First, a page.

The wisest of the Egyptian gods was Thoth (Djhuty, Djehuty, Tehuty), the baboon and ibis god of the moon. Thoth was the god who overcame the curse of Ra, allowing Nut to give birth to her five children, with his skill at games. It was he who helped Isis work the ritual to bring Osiris back from the dead, and who drove the magical poison of Set from her son, Horus with the power of his magic. He was Horus’ supporter during the young god’s deadly battle with his uncle Set, helping Horus with his wisdom and magic. It was Thoth who brought Tefnut, who left Egypt for Nubia in a sulk after an argument with her father, back to heaven to be reuinted with Ra.
Tefnut, the Eye of Ra, became estranged from her father and fled into Nubia, taking all of her precious water with her. In this land, she transformed herself into a lioness. She raged through the countryside, emitting flames from her eyes and nostrils. Viciously, she drank the blood and fed on the flesh of both animals and humans. As time went on, Ra missed his Eye, and longed to see her again – Egypt had dried, and the land was in chaos. He summoned Shu to him, along with Thoth, who was the messenger of the gods and famous for his eloquence. Ra issued the command that Shu and Thoth must go to Nubia and bring back his recalcitrant daughter. Before they set off on their journey Shu and Thoth disguised themselves as baboons. The baboon is an animal sacred to Thoth. Eventually, Thoth and Shu found Tefnut in Begum. Thoth began at once to try and persuade her to return to Egypt. Tefnut, however, wasn’t interested. She liked hunting in the desert and was perfectly happy where she was. Thoth would not give up though, and wove stories to depict to her how gloom had descended upon Egypt since she had left. The people of Egypt would do anything for her if she’d just return home. Ultimately, wooed by Thoth’s promises, Tefnut relented and returned to Egypt accompanied by the two baboons. All the way there, Thoth kept her entertained with stories. Tefnut made a triumphant entry back into the homeland, accompanied by a host of Nubian musicians, dancers and baboons. She went from city to city, bringing back moisture and water, amid great rejoicing, until finally she was reunited with her father, and restored to her rightful position as his Eye.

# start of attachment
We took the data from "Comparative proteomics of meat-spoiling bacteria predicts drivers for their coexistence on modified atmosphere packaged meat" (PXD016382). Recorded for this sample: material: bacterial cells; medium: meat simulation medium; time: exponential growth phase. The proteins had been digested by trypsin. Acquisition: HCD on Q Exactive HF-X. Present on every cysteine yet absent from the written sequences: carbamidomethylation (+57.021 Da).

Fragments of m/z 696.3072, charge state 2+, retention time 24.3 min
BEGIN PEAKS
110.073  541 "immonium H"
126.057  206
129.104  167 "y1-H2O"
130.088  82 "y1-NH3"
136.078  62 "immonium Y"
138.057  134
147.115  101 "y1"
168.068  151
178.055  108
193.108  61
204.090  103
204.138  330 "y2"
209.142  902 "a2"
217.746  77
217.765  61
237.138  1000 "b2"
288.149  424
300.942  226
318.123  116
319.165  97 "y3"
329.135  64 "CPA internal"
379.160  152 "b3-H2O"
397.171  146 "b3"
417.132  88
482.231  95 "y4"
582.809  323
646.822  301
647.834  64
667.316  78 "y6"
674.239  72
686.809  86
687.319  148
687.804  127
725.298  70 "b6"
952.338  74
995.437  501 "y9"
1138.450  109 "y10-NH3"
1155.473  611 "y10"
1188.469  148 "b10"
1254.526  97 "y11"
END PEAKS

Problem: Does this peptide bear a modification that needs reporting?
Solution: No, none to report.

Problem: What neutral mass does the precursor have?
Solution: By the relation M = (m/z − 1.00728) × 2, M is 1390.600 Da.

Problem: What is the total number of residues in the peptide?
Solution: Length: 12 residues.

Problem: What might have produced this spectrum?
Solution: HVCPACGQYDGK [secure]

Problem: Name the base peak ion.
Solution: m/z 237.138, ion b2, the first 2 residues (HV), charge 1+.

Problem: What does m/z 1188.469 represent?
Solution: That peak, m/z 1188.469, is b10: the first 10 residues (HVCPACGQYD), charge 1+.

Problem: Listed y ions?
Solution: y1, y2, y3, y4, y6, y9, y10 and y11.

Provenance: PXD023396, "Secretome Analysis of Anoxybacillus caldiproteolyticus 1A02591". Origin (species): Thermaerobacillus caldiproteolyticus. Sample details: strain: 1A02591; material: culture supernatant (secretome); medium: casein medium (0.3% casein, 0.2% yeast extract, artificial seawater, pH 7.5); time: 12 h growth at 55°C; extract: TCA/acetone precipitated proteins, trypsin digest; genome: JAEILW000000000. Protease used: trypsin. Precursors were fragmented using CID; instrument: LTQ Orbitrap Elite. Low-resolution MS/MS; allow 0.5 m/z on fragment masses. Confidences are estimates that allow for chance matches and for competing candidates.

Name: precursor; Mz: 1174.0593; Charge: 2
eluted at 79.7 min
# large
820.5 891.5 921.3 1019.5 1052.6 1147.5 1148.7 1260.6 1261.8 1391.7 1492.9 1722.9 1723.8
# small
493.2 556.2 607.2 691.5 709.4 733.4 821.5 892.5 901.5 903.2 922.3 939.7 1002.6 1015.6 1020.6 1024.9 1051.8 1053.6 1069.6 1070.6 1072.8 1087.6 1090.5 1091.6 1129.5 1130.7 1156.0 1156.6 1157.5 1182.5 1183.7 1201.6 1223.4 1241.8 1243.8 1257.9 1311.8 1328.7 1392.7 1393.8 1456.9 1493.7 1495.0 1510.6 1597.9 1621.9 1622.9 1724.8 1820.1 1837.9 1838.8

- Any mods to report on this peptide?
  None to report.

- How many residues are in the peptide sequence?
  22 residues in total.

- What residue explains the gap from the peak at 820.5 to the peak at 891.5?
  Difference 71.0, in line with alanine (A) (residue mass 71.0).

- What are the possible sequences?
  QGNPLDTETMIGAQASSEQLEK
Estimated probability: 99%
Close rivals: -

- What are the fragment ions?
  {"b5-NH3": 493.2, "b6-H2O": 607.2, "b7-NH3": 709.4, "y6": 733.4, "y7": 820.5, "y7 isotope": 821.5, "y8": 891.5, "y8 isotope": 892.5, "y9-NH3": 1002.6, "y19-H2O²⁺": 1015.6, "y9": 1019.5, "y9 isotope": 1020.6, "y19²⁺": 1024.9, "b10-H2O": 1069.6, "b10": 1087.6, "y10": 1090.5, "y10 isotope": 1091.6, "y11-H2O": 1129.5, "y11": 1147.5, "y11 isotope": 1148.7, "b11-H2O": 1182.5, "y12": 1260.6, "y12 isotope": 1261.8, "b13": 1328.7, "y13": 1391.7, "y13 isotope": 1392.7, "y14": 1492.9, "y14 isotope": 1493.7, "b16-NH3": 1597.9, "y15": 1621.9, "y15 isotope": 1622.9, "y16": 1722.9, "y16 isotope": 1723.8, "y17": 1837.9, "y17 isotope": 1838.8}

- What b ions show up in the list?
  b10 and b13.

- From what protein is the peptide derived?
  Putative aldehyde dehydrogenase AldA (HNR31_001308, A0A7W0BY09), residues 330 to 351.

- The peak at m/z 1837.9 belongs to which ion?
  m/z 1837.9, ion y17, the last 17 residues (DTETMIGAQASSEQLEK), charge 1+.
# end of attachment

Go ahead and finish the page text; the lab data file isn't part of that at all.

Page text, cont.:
When Ra retired from the earth, he appointed Thoth and told him of his desire to create a Light-soul in the Duat and in the Land of the Caves, and it was over this region that the sun god appointed Thoth to rule, ordering him to keep a register of those who were there, and to mete out just punishments to them. Thoth became the representation of Ra in the afterlife, seen at the judgement of the dead in the ‘Halls of the Double Ma’at’.
The magical powers of Thoth were so great, that the Egyptians had tales of a ‘Book of Thoth’, which would allow a person who read the sacred book to become the most powerful magician in the world. The Book which “the god of wisdom wrote with his own hand” was, though, a deadly book that brought nothing but pain and tragedy to those that read it, despite finding out about the “secrets of the gods themselves” and “all that is hidden in the stars”.
He was one of the earlier Egyptian gods, thought to be scribe to the gods, who kept a great library of scrolls, over which one of his wives, Seshat (the goddess of writing) was thought to be mistress. He was associated by the Egyptians with speech, literature, arts, learning. He, too, was a measurer and recorder of time, as was Seshat. Believed to be the author of the spells in the Book of the Dead, he was a helper (and punisher) of the deceased as they try to enter the underworld. In this role, his wife was Ma’at, the personification of order, who was weighed against the heart of the dead to see if they followed ma’at during their life.